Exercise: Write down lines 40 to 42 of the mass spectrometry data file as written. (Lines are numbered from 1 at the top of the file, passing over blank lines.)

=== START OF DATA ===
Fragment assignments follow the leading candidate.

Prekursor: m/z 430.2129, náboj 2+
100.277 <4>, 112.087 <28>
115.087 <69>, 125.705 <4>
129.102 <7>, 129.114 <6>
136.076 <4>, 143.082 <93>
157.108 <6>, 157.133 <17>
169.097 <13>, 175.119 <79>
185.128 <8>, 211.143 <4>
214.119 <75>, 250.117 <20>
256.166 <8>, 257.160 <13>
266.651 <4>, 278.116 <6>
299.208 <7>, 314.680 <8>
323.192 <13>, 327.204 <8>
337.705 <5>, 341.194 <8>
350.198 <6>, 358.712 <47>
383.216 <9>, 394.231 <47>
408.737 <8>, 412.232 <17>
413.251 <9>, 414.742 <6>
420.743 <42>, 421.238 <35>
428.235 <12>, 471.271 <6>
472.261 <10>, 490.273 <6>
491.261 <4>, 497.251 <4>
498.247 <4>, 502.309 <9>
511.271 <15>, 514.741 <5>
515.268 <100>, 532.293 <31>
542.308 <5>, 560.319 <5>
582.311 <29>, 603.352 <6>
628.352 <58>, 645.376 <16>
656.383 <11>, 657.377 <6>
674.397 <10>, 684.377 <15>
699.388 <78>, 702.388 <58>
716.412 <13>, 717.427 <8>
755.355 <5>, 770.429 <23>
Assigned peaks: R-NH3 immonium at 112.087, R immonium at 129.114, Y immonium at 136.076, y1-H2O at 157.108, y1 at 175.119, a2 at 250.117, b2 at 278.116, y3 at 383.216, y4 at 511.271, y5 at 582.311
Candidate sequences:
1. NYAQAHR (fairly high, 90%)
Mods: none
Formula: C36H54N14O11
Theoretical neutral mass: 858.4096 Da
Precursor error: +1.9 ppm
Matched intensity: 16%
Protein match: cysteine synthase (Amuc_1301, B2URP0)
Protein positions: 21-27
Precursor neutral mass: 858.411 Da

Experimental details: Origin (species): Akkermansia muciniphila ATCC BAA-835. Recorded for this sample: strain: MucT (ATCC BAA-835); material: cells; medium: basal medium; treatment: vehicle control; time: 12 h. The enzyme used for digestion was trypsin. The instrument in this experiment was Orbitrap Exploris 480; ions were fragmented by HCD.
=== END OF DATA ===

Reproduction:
Theoretical neutral mass: 858.4096 Da
Precursor error: +1.9 ppm
Matched intensity: 16%